• Monitored PM10 average on 12 June 2015 indicates a concentration greater than the air quality goal.
  • The Department of Planning and the EPA have been advised of the event.
  • Data validity checks confirm that the recorded PM10 average level was not valid and was due to an instrument fault or data error.
  • Monitored PM10 average on 6 May 2015 indicates a concentration greater than the air quality goal.
  • The Department of Planning and the EPA have been advised of the event.
  • Data validity checks confirm that the recorded PM10 average level was valid and investigations are underway to determine the cause for the level being greater than the air quality goal.
  • Data from EPA ambient air quality monitoring stations in the Sydney Basin confirm that the elevated levels of PM10 average were a Sydney-wide event and further investigation has revealed the cause to be elevated dust.
  • Click here for the report summary.
  • Monitored PM10 average on 26 February 2015 indicates a concentration greater than the air quality goal.
  • The Department of Planning and the EPA have been advised of the event.
  • Data validity checks confirm that the recorded PM10 average level was valid.
  • Further investigations have confirmed that a localised event, not stack emissions, were the cause of elevated levels of PM10 average.
  • Click here for the report summary.
  • Monitored NO2 on 19 September 2014 to 20 September 2014 indicates a concentration greater than the air quality goal.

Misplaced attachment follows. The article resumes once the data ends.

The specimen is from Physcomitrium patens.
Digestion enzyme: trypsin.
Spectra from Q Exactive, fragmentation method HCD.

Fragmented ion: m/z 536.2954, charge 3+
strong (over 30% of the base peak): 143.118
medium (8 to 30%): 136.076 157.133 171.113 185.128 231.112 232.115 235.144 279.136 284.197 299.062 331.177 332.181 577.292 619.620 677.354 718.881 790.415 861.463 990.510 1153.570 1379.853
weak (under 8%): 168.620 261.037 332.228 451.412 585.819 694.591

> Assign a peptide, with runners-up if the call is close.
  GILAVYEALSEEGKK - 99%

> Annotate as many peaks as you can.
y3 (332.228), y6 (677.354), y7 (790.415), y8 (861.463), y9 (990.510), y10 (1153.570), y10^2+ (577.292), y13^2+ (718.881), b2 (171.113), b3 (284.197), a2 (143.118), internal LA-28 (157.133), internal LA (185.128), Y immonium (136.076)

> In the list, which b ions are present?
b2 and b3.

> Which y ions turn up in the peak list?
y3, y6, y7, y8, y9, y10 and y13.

• The Department of Planning and the EPA have been advised of the event.
  • Data validity checks confirm that the recorded NO2 level was not valid and was due to an instrument fault or data error.
  • Monitored PM10 average on 8 November 2013 indicates a concentration greater than the air quality goal.
  • The Department of Planning and the EPA have been advised of the event.
  • Data validity checks confirm that the recorded PM10 average level was valid.
  • Further investigations have confirmed that high levels of fine particulates across Sydney from bushfires in NSW, not stack emissions, were the cause of elevated levels of PM10 average.
  • Click here for the report summary.
  • Monitored PM10 average on 21 October 2013 indicates a concentration greater than the air quality goal.
  • The Department of Planning and the EPA have been advised of the event.
  • Data validity checks confirm that the recorded PM10 average level was valid.
  • Further investigations have confirmed that high levels of fine particulates across Sydney from bushfires in NSW, not stack emissions, were the cause of elevated levels of PM10 average.
  • Click here for the report summary.
  • Monitored NO2 on 1 September 2010 indicates a concentration greater than the air quality goal.
  • The Department of Planning and the EPA have been advised of the event.
  • Data validity checks confirm that the recorded NO2 level was valid.
  • Further investigations have confirmed that a combustion engine close to the monitoring station, not stack emissions, were the cause of elevated levels of NO2.
  • Click here for the report summary.
  • Monitored PM10 average on 29 November 2009 indicates a concentration greater than the air quality goal.
  • The Department of Planning and the EPA have been advised of the event.